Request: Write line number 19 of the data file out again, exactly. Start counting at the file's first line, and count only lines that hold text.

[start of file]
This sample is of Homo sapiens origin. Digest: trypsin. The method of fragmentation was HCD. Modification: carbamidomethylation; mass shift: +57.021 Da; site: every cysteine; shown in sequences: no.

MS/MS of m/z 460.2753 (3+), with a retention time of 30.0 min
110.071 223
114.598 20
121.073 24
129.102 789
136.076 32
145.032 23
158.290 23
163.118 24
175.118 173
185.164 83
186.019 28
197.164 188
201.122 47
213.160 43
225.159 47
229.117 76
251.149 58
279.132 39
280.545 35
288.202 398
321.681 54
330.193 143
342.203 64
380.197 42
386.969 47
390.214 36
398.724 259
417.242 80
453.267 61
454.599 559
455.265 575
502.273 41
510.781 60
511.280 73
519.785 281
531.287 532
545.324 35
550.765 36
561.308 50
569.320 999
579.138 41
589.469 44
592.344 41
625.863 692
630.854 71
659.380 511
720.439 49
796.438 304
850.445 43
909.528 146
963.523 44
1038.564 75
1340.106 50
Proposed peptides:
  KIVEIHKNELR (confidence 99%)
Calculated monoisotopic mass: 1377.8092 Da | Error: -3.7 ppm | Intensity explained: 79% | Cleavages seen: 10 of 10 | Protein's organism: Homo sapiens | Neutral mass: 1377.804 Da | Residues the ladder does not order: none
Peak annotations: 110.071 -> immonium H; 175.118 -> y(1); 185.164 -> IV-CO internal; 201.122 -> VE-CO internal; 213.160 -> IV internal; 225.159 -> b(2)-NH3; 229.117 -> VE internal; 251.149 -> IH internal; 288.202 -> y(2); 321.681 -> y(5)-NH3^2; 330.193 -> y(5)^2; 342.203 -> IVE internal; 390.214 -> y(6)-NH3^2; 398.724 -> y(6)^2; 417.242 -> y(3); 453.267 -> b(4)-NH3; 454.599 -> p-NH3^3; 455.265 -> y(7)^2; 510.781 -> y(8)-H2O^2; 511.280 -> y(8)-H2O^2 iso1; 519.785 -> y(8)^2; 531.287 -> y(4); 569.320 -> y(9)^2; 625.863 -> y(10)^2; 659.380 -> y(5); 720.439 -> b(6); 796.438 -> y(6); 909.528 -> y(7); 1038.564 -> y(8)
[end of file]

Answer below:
251.149 58